Marco Rubio Doesn't Mind If You Get Fired for Being Gay or If Your Gay Spouse Can't Get Citizenship

Earlier today Rep. Ileana Ros-Lehtinen posed for the NOH8 gay rights campaign. Meanwhile, Sen. Marco Rubio, who as a young man got his political start as an intern in Ros-Lehtinen's congressional office, made two jaw-dropping statements in which he firmly opposed gay rights.

Rubio went on the Andrea Tantaros Show today and claimed he'd walk away from his own immigration bill if any amendments were made to it that would grant immigration rights to gay couples.

"If this bill has something in it that gives gay couples immigration rights and so forth, it kills the bill. I'm done," Rubio said. "I'm off it, and I've said that repeatedly. I don't think that's going to happen and it shouldn't happen. This is already a difficult enough issue as it is."

Though many Democrats have already resigned themselves that any amendments geared towards protecting gay couples would likely fail.

However, Rubio wasn't done with the casual homophobia today.

Think Progress asked Rubio if he supports laws that would make it illegal to fire someone simply because they're gay. Rubio, unsurprisingly, said he does not.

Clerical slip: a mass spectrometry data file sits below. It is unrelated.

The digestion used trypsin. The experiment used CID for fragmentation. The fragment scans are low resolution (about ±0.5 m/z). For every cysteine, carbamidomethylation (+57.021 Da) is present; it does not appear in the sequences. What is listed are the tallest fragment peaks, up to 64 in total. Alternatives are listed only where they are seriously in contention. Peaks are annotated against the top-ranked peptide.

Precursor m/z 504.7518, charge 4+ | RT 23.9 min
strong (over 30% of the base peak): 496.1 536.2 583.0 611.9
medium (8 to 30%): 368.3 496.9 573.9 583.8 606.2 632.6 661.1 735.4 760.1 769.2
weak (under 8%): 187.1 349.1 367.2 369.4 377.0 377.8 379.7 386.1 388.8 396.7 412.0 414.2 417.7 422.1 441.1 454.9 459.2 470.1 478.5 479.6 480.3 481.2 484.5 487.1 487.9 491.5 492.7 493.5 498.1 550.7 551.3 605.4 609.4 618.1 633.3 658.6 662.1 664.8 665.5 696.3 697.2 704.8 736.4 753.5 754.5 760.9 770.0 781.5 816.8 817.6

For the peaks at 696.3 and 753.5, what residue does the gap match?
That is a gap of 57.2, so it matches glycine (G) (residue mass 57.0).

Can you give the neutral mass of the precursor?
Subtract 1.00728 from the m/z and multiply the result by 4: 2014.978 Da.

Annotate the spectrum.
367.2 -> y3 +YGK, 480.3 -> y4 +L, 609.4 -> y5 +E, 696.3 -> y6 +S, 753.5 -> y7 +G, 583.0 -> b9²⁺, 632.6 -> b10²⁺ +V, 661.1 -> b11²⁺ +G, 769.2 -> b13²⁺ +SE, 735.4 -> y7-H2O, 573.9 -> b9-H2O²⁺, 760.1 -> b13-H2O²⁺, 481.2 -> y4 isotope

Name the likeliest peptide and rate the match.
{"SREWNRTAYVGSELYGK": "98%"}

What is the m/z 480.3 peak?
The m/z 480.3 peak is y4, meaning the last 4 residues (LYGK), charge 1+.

Here's the video:

And the transcript:

KEYES: The Senate this summer is going to be taking up the Employment Non-Discrimination Act which makes it illegal to fire someone for being gay. Do you know if you'll be supporting that?

RUBIO: I haven't read the legislation. By and large I think all Americans should be protected but I'm not for any special protections based on orientation.

KEYES: What about on race or gender?

RUBIO: Well that's established law.

KEYES: But not for sexual orientation?

ENDA, the Employment Non-Discrimination Act, is a simple piece of legislation gay rights advocates have been trying to pass unsuccessfully for years. The bill would prohibit companies for firing or not hiring someone simply because they're gay (or, in the case of the current version of the bill, transgendered).

Apparently, Rubio is not willing to prohibit that sort of thing.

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Kyle Munzenrieder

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